Category Archives: Assessment

EdWeek: Connection between Exit Exams and Prison?

http://mobile.edweek.org/c.jsp?DISPATCHED=true&cid=25983841&item=http%3A%2F%2Fblogs.edweek.org%2Fteachers%2Fliving-in-dialogue%2F2013%2F07%2Fexit_exams_boost_the_school_to.html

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Rick Wormeli: Gradebooks

My brain is always racing after watching Rick’s videos…

Modern Assessment Philosophy: Via ActiveGrade

Although it this is produced by a company, ActiveGrade, it still has some interesting points.

Rick Wormeli: Redos, Retakes, and Do-Overs, Part One

Wow. Very powerful.

Will Richardson: Should We Connect School Life to Real Life?

Should We Connect School Life to Real Life?
October 5, 2012 | 6:00 AM |

Excerpted from Will Richardson’s new TED Book Why School: How Education Must Change When Learning and Information Are Everywhere. Richardson offers provocative alternatives to the existing education system, questioning everything from standardized assessments to the role of the teacher. In this chapter, “Real Work for Real Audiences,” Richardson envisions students creating work that is relevant and useful in the world outside school.

By Will Richardson

So what if we were to say that, starting this year, even with our children in K– 5, at least half of the time they spend on schoolwork must be on stuff that can’t end up in a folder we put away? That the reason they’re doing their schoolwork isn’t just for a grade or for it to be pinned up in the hallway? It should be because their work is something they create on their own, or with others, that has real value in the real world.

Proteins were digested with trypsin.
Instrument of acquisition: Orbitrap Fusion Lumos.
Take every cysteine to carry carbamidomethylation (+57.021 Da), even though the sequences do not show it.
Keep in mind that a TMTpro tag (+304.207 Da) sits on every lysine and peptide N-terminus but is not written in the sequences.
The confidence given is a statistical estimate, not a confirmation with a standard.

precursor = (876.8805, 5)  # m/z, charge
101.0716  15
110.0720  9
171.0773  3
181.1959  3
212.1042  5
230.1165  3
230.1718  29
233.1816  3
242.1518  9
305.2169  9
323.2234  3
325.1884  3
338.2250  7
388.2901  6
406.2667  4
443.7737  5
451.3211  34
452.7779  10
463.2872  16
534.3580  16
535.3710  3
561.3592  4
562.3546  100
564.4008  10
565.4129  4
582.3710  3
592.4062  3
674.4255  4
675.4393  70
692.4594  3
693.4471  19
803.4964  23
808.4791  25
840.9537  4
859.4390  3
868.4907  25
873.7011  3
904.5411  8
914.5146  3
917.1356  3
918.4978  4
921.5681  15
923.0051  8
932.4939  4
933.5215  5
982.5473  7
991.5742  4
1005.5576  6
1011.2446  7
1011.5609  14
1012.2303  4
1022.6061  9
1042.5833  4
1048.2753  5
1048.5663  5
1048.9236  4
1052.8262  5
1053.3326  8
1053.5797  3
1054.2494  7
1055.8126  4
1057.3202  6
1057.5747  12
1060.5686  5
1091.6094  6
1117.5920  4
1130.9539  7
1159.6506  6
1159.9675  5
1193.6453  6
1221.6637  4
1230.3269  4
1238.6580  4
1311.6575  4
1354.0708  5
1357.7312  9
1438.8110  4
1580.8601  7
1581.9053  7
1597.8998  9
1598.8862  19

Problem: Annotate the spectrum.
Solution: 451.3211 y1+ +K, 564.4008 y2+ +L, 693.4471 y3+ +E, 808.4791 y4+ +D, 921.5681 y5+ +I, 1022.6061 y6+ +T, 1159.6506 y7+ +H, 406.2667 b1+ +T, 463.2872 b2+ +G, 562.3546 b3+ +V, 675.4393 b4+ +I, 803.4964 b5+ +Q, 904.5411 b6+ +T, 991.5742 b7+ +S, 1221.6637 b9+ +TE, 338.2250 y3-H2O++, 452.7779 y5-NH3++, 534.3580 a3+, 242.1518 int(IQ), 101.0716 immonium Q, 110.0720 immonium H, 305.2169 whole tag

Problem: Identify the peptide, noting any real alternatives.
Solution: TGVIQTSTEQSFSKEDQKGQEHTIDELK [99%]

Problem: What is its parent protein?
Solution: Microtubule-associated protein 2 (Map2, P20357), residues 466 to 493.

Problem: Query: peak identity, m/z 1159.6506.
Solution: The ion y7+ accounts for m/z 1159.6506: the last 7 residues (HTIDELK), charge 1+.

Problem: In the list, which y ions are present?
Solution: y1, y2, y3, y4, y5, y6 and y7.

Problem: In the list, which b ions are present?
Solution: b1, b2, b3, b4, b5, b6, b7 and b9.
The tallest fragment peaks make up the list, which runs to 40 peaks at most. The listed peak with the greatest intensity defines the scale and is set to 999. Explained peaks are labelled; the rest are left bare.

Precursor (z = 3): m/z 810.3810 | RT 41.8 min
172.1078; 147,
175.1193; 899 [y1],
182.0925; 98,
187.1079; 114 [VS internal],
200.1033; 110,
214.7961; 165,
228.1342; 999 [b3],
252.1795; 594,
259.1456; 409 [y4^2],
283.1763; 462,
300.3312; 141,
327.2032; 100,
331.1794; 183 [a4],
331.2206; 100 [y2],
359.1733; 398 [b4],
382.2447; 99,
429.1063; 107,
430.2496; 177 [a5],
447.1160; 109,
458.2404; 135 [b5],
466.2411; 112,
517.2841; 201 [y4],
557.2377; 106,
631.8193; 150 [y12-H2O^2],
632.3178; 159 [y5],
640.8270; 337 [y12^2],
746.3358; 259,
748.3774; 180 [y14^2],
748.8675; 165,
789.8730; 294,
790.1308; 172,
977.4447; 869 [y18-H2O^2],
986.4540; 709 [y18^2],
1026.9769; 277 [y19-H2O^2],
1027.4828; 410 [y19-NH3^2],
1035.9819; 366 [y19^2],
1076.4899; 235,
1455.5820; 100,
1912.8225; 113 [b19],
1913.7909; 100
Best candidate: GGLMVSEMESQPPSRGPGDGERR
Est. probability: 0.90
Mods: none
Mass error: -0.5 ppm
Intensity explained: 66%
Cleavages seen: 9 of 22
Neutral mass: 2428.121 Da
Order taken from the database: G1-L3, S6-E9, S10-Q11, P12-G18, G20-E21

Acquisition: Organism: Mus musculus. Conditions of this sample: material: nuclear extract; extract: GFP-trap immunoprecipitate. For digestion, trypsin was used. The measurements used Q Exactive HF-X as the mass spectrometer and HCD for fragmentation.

I’m not even necessarily talking about doing something with technology. (Let’s face it, though: Paper is a 20th-century staple that has severely limited potential, compared to digital spaces.) There’s lots of creating our kids can do with traditional tools that can serve a real audience. Publishing books, putting on plays, and doing community service are just a few examples.

But what if we got a little crazy and added some technology into the mix? We could tell our kids, “You know, in addition to taking that test on the Vietnam War, we want you to go and interview some veterans, then collect those stories into a series of podcasts that people all over the world could listen to and learn from.”

STOP WRITING THE OBJECTIVES ON THE BOARD

from: for the love of learning
by joe bower

How often have you been told that writing the lesson’s objectives on the board is best practice? Can you think of even one reason why doing this might be a bad idea?  Because the prevailing wind of conventional wisdom consistently blows in favor of content-bloated, prefabricated externally mandated standardized standards, it takes courage to…

Traffic Lights meet Bump It Up Wall

USING THE TRAFFIC LIGHT ASSESSMENT 
DURING BUMP IT UP WALL WRITING SESSION

Not only can the TRAFFIC LIGHT system be used for ‘On-The-Fly’ assessment (akin to Thumbs Up / Thumbs Down),  I have found it useful in conjunction with a form of TIERING as well as ASSESSMENT AS LEARNING:

Prior to the unit, I had students fill in a pre-test of concepts and definitions associated with essay-writing (such as thesis, topic sentence, etc.) but also a sheet where I listed those same essay ingredients and concepts and asked students to do a form of self diagnostic using the Traffic Light.